Hi Jon: As one of the lifelong IB residents who fought to preserve our Sloughs for the people of Imperial Beach and California I find your comment incredibly offensive and also ignorant of the reality of the politics behind the scam proposal to build a marina in the Estuary. The developer-Helix Land Corporation who was behind the Sloughs proposal never owned the land in question-it was given to the company by the City of IB on the basis of the marina proposal--but was supposed to be returned to IB if the deal never happened. However, Helix never would have been able to build anything there--the reef outside--in which waves break up to 20 feet in the winter would have made it physically impossible to construct a breakwater there. The worst part of this is that the Helix Land Corporation never returned the land to the City of IB and sold the land to the federal government for millions of dollars--in a deal that was signed off on by old school "eco-terrorists" Secretary of Interior James Watt and President Ronald Reagan. Thankfully Dr. McCoy and other IB residents--including my parents-- fought to preserve our treasure--and everytime I surf beautiful waves at the Sloughs with my kids and lifelong IB friends I thank god that the Helix and other weren't allowed to destroy the heart and soul of IB. Serge Dedina Executive Director WiLDCOAST I.B., California
Salinde September 09, 2012 at 11:25 PM
Impossible ? Lol...well it's a good thing the Suez and Panama Canals were never built and of course it was impossible for us to put a man on the moon. Yes, Impossible that the Piramids were never built, yes it was impossible to put rovers on Mars. Athough I do agree that the sloughs are better. But, to say it was impossible to build a Marina there shows that you have no under standing of Engineering and our ability to overcome the impossible.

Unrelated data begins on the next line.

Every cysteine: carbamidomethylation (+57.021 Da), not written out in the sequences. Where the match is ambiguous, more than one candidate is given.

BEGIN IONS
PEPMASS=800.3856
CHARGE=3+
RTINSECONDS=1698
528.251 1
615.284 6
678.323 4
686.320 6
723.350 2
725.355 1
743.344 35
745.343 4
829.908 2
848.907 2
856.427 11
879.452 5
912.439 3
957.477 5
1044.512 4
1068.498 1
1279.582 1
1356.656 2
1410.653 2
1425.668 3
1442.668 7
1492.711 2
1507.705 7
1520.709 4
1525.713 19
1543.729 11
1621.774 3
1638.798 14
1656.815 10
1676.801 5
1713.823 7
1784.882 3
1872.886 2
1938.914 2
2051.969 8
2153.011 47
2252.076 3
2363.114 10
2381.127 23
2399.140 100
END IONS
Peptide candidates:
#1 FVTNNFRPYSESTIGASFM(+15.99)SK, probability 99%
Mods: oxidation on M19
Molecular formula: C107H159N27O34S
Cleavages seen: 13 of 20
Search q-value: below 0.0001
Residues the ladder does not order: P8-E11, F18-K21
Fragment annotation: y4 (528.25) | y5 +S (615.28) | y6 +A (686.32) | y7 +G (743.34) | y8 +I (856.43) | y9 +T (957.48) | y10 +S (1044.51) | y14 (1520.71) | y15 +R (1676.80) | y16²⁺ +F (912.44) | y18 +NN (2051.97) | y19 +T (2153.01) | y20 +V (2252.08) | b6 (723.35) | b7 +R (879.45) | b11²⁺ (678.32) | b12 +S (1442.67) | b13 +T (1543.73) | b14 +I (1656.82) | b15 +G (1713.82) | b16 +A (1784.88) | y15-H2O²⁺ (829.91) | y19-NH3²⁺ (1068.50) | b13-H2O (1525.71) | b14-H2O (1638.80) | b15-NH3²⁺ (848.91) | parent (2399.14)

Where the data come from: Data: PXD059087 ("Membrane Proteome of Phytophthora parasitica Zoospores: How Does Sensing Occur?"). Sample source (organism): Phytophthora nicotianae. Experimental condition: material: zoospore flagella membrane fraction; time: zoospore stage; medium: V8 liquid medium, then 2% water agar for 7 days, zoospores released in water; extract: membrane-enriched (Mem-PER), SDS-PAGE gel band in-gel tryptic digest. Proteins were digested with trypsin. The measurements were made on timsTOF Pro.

Jon Hall September 09, 2012 at 11:46 PM
To Serge and all others --- I never said a damn thing about a Marina --- and that idiotic idea was abandoned long before the eco-terrorists took the sloughs No, what I was referring to was the fun all of us had in the Sloughs --- from the motorcycle races there (late 1950's --- put on by the Don Diegan Motorcycle Club - President George Hall) to the plethora of kids who learned to drive there, to the great fishing at the Mouth, the clamming, all the *dates* locals had there, and who could forget Eddie's 30th Birthday Party Yep, the sloughs were a very important part of life in IB ...
Serge Dedina September 10, 2012 at 07:36 PM
Hi Salinde: The costs of building a marina entrance in an area where 20 foot waves break during winter storms and the costs of annual dredging of that entrance would have been in the tens of millions of dollars. And I do understand that engineering constraints are often technical and financial--which meant that IB was a no go due to the high cost. No one was willing to pay the construction and permanent costs of a such a ludicrous project. And more than probably the IB marina idea was quite a bit lower on the "let's do it" scale for the U.S. than putting a man on the moon or building the Panama Canal.
Jon Hall September 10, 2012 at 08:28 PM
Serge --- was going to comment on this response you wrote: http://link.patch.com/view/4f36e4ef5a43876f5c8d1300504e4026dd6a49886b000049/1d8f2ebe but I can't seem to find it here ... Anyway, I wanted to ask about how it is you are allowed to surf in the sloughs and how many Dolphins there are are in the sloughs --- not off-shore in the open Pacific, but in the sloughs themselves ...